Then up rose Mrs. Herrera, Leo's wife, dressed but poorly in a nasty, ugly-ass gown, but brave in ribbons, which are really cheap at Wal-Mart; and she laid the cloth, assisted by Belinda Herrera, second of her daughters, also brave in ribbons; while Master Peter Herrera plunged a fork into the saucepan of potatoes, and got more stains on his father's Ricky Martin T-shirt. And now two smaller Herreras, boy and girl, came tearing in, screaming that outside the baker's they had smelt the goose, and known it for their own; and basking in luxurious thoughts of sage and onion, these young Herreras danced about the table, and exalted Master Peter Herrera to the skies, while he blew the fire, until the slow potatoes bubbling up, knocked loudly at the saucepan-lid to be let out and peeled.

'What has ever got your pervert of a father then?' said Mrs. Herrera. 'And your brother, Tiny Meathead? And Martha warn't as late last Christmas Day by half-an-hour!'

'Here's Martha, mother!' said a girl, appearing as she spoke.

'Why, bless your heart alive, my dear, how late you are.' said Mrs. Herrera, kissing her a dozen times, and taking off her shawl and bonnet for her with officious zeal. 'Sit ye down before the fire, my dear, and have a warm, Lord bless ye!'

'There's father coming,' cried the two young Herreras, who were everywhere at once.

In came Leo, the father, with his threadbare clothes darned up and brushed, to look seasonable; and Tiny Meathead upon his shoulder. Alas for Tiny Meathead, he bore a little crutch, a prosthetic leg, a glass eye, and a pacemaker. The two young Herreras hustled Tiny Meathead, and bore him off into the wash-house, that he might hear the pudding singing in the copper.

At last the dishes were set on, and grace was said. It was succeeded by a breathless pause, as Mrs. Herrera, looking slowly all along the carving-knife, prepared to plunge it in the breast; but when she did, and when the long expected gush of stuffing issued forth, one murmur of delight arose all round the board, and even Tiny Meathead, excited by the two young Herreras, beat on the table with the handle of his knife, and feebly cried 'It's about fucking time already!'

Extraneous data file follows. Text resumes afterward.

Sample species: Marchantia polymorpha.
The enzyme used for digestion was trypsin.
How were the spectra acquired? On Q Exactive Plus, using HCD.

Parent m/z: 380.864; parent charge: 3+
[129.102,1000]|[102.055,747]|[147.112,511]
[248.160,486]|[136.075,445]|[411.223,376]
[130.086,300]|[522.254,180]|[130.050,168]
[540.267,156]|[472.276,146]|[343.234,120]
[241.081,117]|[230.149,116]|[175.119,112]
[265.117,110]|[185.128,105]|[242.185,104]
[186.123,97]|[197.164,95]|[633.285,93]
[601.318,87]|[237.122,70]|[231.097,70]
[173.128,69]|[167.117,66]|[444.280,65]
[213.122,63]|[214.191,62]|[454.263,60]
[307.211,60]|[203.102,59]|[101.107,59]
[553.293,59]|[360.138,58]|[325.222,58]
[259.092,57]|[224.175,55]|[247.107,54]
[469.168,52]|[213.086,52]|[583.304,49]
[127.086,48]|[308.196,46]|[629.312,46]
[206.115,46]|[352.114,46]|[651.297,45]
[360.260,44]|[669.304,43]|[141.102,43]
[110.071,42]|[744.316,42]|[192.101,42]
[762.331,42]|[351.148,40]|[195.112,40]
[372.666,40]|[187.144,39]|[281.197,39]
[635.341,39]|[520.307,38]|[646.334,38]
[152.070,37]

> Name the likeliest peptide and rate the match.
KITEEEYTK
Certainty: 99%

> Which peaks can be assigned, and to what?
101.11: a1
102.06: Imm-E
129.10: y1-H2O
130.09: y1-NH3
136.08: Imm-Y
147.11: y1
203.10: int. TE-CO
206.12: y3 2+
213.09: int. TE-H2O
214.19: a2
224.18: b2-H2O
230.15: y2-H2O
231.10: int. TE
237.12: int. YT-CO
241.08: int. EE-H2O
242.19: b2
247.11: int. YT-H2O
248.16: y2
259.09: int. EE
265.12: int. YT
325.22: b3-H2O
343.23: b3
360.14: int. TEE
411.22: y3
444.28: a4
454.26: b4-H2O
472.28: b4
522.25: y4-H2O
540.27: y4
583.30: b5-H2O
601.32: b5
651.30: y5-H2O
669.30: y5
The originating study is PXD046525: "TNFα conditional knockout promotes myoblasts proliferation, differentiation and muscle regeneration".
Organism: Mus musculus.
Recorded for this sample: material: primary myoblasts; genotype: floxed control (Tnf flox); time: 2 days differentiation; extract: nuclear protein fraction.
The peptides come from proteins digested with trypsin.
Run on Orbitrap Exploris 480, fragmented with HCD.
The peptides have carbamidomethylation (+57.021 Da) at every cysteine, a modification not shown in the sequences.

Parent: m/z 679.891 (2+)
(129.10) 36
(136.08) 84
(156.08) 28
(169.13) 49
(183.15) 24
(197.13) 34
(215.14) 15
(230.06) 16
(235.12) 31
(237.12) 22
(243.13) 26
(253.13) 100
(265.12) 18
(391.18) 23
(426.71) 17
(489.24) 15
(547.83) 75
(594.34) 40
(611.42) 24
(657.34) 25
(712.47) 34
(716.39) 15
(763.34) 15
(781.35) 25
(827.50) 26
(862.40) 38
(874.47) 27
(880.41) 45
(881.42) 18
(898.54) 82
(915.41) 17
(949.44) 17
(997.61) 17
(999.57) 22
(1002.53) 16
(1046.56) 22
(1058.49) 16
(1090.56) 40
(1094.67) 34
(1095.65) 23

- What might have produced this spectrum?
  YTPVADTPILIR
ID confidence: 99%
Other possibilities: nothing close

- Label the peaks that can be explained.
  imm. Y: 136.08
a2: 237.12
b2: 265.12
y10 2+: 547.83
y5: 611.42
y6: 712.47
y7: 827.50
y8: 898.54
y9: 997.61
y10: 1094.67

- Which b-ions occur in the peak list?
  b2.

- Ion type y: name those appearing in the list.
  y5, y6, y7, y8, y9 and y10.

There never was such a goose. Leo said he didn't believe there ever was such a goose cooked. Its tenderness and flavor, size and cheapness, were the themes of universal admiration. Eked out by apple-sauce and mashed potatoes, it was a sufficient dinner for the whole family; indeed, as Mrs. Herrera said with great delight.

At last the dinner was all done, the cloth was cleared, the hearth swept, and the fire made up. The beer in the fridge being tasted, and considered perfect, apples and oranges were put upon the table, and a shovel-full of chestnuts on the fire. Then all the Herrera family drew round the TV. Then Leo proposed:

'A Merry Christmas to us all, my dears. God bless us!'

Which all the family re-echoed.

'Hooray, Dad's drunk again!' said Tiny Meathead, the last of all.

'Spirit,' said Trent, with an interest he had never felt before, 'tell me if Tiny Meathead will live.'

'I see a vacant seat,' replied the Ghost,' in the poor chimney-corner, and a crutch without an owner, carefully preserved. If these shadows remain unaltered by the Future, Meathead will die.'

'No, no,' said Trent. 'Oh, no, kind Spirit! say he will be spared. I kinda like those Perspective things.'

Trent hung his head, and was overcome with penitence and grief. He bent before the Ghost, and trembling cast his eyes upon the ground. But he raised them speedily, on hearing his own name.

'Mr. Reznor!' said Leo; 'I'll give you Mr. Reznor, the Founder of the Feast!'

'The Founder of the Feast indeed!' cried Mrs. Herrera, reddening. 'I wish I had him here. I'd give that dickhead a piece of my mind to feast upon, and I hope he'd have a good appetite for it.'

'My dear,' said Leo, 'the children! Christmas Day.'

'It should be Christmas Day, I am sure,' said she, 'on which one drinks the health of such an odious, stingy, hard, unfeeling bastard as Mr. Reznor. You know he is, Leo. Nobody knows it better than you do, poor fellow.'

'My dear,' was Leo's mild answer, 'Christmas Day.'

'I'll drink his health for your sake and the Day's,' said Mrs. Herrera,' not for his. Long life to him! A merry Christmas and a happy new year. He'll be very merry and very happy, I have no doubt, as I have no doubt that I have a wicked buzz right now!'

The children drank the toast after her. It was the first of their proceedings which had no heartiness. Tiny Meathead drank it last of all, but he didn't care twopence for it, as he was more of a liquor person. Trent was the Ogre of the family. The mention of his name cast a dark shadow on the party, which was not dispelled for full five minutes.

After it had passed away, they were ten times merrier than before, from the mere relief of Trent the Baleful being done with. Leo Herrera told them how he had a situation in his eye for Master Peter, which would bring in, if obtained, a full five bucks weekly.

They were not a handsome family; they were not well dressed; they smelled funny; their shoes were far from being water-proof; they had hair in weird places; their clothes were scanty; and Peter might have known, and very likely did, the inside of a pawnbroker's. But, they were happy, grateful, pleased with one another, and drunk most of the time; and when they faded, and looked happier yet in the bright sprinklings of the Spirit's torch at parting, Trent had his eye upon them, and especially on Tiny Meathead, until the last.